Robert Fallon, “The Record of Realism in Messiaen’s Bird Style,” in Olivier Messiaen: Music, Art, and Literature, eds. Christopher Dingle and Nigel Simeone, 136 (Burlington, UK: Ashgate, 2007)

Robert Fallon, “The Record of Realism in Messiaen’s Bird Style,” in Olivier Messiaen: Music, Art, and Literature, eds. Christopher Dingle and Nigel Simeone, 136 (Burlington, UK: Ashgate, 2007),

At rehearsal mark 4 (see Example 2), Messiaen divides the orchestra into four groups, each presenting and developing a different birdsong. The piccolo plays the song of the Lesser Green Leaf Bird, the glockenspiel represents the Red-billed Mesia, the xylophone portrays the California Thrasher, and the flute, oboe, clarinets, bass clarinet, and bassoon share the vocabulary of the Baltimore Oriole. These groups converse with each other as the birds they represent might. In the first measure after rehearsal mark 4, the piccolo and glockenspiel introduce a grace note figure that is common to all four birds’ songs. The Oriole and California Thrasher instrumental groups imitate the figure and continue their respective songs, which gradually become a single, more rhythmically dense motive. The Lesser Green Leaf Bird’s song moves faster, bringing the other three birds’ songs with it, and then has a brief solo statement. The conversation, layered in a way that allows each song to be heard clearly, continues. Eventually, the birds interrupt each other more frequently, increasing the sound density and energy until the final fortissimo leading into the piano cadenza at rehearsal mark 5. By layering the birdsongs to increase rhythmic density and the overall dynamic, Messiaen creates energy that propels the music forward.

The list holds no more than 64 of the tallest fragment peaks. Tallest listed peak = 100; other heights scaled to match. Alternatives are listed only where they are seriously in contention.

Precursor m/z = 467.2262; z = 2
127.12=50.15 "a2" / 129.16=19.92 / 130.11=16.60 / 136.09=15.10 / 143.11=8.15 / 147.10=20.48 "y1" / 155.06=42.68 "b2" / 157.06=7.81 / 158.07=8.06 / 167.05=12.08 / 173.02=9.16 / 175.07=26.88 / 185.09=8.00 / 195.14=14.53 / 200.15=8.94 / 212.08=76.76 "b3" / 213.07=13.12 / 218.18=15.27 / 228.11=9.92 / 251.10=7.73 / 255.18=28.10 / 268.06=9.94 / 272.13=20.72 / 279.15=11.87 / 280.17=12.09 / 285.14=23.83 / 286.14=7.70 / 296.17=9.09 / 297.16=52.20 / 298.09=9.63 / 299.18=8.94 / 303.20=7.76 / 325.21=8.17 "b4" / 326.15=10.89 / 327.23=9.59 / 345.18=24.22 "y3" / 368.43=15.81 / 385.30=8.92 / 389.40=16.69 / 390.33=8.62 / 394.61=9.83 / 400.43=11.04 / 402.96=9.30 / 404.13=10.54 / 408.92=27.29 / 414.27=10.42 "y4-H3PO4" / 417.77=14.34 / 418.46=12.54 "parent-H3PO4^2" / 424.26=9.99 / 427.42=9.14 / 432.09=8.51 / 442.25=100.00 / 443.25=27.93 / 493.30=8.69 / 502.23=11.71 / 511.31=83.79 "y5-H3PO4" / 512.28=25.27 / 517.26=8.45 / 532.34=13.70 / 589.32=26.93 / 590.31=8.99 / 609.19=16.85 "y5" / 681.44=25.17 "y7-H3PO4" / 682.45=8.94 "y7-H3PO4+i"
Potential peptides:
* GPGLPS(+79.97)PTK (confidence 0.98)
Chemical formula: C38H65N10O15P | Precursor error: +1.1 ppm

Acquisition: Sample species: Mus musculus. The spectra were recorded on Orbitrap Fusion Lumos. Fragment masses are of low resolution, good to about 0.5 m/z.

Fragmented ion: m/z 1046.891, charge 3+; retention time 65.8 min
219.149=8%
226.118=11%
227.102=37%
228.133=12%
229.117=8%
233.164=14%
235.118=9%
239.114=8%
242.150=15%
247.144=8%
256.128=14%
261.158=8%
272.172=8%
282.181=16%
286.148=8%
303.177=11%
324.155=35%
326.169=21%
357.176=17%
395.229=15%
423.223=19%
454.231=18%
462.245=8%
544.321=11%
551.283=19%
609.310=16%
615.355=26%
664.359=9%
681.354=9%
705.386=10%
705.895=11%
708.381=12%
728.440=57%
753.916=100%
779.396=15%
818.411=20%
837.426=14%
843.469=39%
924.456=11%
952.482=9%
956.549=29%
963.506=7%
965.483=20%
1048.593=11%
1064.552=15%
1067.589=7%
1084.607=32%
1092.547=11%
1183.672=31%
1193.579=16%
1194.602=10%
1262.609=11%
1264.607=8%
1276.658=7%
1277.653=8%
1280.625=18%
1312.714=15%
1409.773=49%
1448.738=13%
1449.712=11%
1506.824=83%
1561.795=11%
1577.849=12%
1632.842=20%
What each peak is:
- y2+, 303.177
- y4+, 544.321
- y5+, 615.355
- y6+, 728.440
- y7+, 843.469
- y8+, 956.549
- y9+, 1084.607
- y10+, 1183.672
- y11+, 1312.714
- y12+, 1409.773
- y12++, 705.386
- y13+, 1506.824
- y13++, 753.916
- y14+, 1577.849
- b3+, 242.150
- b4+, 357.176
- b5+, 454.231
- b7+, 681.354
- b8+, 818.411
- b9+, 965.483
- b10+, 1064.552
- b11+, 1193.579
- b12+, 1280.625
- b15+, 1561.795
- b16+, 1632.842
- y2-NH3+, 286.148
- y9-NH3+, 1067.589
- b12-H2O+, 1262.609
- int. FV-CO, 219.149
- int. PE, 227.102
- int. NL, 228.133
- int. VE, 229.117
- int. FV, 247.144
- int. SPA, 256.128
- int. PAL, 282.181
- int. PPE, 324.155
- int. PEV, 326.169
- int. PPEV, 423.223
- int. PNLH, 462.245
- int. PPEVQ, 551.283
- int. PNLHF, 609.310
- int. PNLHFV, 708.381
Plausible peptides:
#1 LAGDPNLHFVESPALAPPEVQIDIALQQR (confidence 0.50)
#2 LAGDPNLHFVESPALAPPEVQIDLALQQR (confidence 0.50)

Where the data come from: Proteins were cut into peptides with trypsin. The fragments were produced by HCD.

Messiaen also creates and releases tension through the layering of birdsongs and the interaction between the birdsong motives to create traditional and non-traditional musical structures. “Individual birdsongs co-operate as never before to project an overall textural or melodic shape.”11 In Example 2 from rehearsal mark 4 of Oiseaux exotiques, dynamic and orchestral density increases for the first two measures, relaxes for one, grows for two measures, then relaxes and builds steadily into the piano cadenza.